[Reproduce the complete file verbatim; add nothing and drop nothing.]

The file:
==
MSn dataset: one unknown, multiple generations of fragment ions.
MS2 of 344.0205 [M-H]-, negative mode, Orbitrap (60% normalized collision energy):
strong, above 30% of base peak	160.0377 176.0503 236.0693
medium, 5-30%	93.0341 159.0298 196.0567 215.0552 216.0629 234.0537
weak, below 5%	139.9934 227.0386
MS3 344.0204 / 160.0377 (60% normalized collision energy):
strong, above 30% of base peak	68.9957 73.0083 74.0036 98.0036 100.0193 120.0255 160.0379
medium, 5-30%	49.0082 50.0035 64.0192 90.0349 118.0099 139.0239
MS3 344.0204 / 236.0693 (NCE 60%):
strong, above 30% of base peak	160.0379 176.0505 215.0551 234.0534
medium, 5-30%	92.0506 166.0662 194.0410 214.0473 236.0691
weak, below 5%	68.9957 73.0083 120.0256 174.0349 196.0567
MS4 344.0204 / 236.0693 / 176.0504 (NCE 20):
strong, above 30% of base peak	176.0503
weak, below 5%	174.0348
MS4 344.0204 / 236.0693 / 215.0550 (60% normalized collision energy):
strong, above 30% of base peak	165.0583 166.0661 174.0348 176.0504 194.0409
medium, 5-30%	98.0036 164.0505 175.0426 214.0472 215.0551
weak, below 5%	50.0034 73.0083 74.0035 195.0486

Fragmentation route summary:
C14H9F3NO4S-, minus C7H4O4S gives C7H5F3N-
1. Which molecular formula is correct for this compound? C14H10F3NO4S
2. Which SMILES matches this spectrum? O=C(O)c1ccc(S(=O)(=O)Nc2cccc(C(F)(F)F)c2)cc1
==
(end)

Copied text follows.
MSn dataset: one unknown, multiple generations of fragment ions.
MS2 of 344.0205 [M-H]-, negative mode, Orbitrap (60% normalized collision energy):
strong, above 30% of base peak	160.0377 176.0503 236.0693
medium, 5-30%	93.0341 159.0298 196.0567 215.0552 216.0629 234.0537
weak, below 5%	139.9934 227.0386
MS3 344.0204 / 160.0377 (60% normalized collision energy):
strong, above 30% of base peak	68.9957 73.0083 74.0036 98.0036 100.0193 120.0255 160.0379
medium, 5-30%	49.0082 50.0035 64.0192 90.0349 118.0099 139.0239
MS3 344.0204 / 236.0693 (NCE 60%):
strong, above 30% of base peak	160.0379 176.0505 215.0551 234.0534
medium, 5-30%	92.0506 166.0662 194.0410 214.0473 236.0691
weak, below 5%	68.9957 73.0083 120.0256 174.0349 196.0567
MS4 344.0204 / 236.0693 / 176.0504 (NCE 20):
strong, above 30% of base peak	176.0503
weak, below 5%	174.0348
MS4 344.0204 / 236.0693 / 215.0550 (60% normalized collision energy):
strong, above 30% of base peak	165.0583 166.0661 174.0348 176.0504 194.0409
medium, 5-30%	98.0036 164.0505 175.0426 214.0472 215.0551
weak, below 5%	50.0034 73.0083 74.0035 195.0486

Fragmentation route summary:
C14H9F3NO4S-, minus C7H4O4S gives C7H5F3N-
1. Which molecular formula is correct for this compound? C14H10F3NO4S
2. Which SMILES matches this spectrum? O=C(O)c1ccc(S(=O)(=O)Nc2cccc(C(F)(F)F)c2)cc1